VANCOUVER -- A new survey shows there is strong support for Indigenous entrepreneurs to develop and grow their businesses, with more than three quarters saying it's an important step in healing relationships.

The survey results, which were released in the week before National Indigenous Peoples Day, suggest 79 per cent of Canadians believe Indigenous participation in the economy helps "strengthen the country's social fabric."

The online poll was conducted by Leger on behalf of Sodexo Canada. Results also show 76 per cent believe supporting Indigenous business is an important part in repairing Canada's relationships with First Nations, Inuit and Métis people.

Part of that, the survey's results suggest, includes Canadian corporations helping Indigenous entrepreneurs take their businesses to the next level and providing on-going support like training for Indigenous companies. Of those polled, 71 per cent are in favour of those actions.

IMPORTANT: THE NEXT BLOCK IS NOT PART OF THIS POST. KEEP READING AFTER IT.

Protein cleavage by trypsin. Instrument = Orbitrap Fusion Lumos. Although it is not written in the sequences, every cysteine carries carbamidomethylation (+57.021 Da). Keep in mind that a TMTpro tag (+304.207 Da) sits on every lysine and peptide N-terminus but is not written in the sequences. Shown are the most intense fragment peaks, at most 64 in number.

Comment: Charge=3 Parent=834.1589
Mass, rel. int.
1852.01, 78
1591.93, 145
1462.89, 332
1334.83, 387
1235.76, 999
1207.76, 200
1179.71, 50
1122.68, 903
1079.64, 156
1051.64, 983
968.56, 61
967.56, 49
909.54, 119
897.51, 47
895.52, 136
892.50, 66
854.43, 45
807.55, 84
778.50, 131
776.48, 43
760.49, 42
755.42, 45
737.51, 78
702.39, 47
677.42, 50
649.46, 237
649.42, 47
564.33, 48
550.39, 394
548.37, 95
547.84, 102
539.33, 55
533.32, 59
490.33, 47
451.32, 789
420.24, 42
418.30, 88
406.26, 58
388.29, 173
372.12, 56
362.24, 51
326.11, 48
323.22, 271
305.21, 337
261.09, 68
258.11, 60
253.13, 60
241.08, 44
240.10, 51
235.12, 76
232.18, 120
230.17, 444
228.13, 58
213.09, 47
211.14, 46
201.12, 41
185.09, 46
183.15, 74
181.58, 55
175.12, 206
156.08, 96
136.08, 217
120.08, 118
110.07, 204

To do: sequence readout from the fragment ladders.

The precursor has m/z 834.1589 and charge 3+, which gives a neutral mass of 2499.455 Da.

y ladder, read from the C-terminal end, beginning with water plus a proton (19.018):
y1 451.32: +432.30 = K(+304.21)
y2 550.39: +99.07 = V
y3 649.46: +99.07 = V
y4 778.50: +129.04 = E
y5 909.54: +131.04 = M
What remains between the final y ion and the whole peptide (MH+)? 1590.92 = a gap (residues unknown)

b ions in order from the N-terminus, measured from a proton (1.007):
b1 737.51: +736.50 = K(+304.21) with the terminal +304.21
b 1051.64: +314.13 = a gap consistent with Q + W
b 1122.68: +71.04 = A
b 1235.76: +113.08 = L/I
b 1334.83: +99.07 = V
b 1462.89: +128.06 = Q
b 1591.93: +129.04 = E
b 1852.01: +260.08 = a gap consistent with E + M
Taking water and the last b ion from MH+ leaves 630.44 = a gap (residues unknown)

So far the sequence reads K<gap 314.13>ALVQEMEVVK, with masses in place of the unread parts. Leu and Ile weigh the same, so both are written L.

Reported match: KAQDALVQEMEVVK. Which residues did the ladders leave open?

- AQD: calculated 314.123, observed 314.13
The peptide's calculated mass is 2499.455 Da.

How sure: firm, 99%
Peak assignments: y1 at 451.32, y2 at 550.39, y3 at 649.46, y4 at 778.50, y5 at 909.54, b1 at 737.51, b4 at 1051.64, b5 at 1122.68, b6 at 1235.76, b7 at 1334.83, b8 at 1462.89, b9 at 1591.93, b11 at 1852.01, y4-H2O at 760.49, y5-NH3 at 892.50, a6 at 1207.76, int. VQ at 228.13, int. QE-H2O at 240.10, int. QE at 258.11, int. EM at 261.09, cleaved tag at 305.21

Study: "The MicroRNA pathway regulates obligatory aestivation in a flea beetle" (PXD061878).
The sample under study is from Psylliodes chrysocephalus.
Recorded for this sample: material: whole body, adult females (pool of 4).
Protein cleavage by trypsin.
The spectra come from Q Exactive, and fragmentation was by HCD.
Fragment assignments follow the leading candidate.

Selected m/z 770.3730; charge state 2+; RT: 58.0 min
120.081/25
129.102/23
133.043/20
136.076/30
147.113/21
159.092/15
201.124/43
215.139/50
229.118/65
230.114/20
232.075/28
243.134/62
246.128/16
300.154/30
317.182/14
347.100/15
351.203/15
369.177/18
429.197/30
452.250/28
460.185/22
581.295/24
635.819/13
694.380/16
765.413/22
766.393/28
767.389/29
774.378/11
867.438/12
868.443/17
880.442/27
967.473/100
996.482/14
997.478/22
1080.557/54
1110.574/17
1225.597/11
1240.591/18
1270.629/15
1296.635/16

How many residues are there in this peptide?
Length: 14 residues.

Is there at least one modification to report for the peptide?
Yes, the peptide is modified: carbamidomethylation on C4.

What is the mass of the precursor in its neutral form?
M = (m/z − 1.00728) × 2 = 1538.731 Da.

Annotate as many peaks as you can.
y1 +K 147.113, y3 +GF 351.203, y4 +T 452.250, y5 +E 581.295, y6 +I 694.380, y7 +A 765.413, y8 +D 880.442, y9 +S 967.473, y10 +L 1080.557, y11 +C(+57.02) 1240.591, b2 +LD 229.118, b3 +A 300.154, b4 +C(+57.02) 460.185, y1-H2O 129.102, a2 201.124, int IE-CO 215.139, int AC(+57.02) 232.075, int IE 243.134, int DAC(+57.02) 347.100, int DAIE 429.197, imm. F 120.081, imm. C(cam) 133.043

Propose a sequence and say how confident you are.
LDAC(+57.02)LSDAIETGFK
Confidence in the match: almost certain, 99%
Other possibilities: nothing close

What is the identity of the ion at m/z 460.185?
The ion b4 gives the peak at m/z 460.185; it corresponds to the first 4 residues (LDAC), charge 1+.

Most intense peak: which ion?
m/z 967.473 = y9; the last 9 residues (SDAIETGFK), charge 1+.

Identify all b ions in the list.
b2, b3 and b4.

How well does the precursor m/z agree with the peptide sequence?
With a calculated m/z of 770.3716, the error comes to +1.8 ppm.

"The success of Indigenous businesses clearly matters to Canadians," said Tabatha Bull, president and CEO, Canadian Council for Aboriginal Business, in a news release.

"The fact that Canadians expect the private sector to step up with action to help Indigenous entrepreneurs sends a powerful message to decision makers."

Fifty-nine per cent of those surveyed said they think having robust Indigenous participation in Canada's economy should be prioritized more by governments and the private sector.

Jonathan Kruger, director of Indigenous relations for Sodexo Canada, told CTV News Vancouver the survey results were "a really nice surprise."

"As an Indigenous person it makes me feel really good to see something like this … it shows that we're willing to work together again," he said.

"There's many successful business leaders out there, nations, and I'm very proud of them. There (are) other nations that want to become successful as well and we need to help them."

A survey of 1,589 Canadians was conducted online between May 28 and May 30, 2021. A probability sample of the same size would yield a margin of error of plus or minus 2.5 per cent, 19 times out of 20.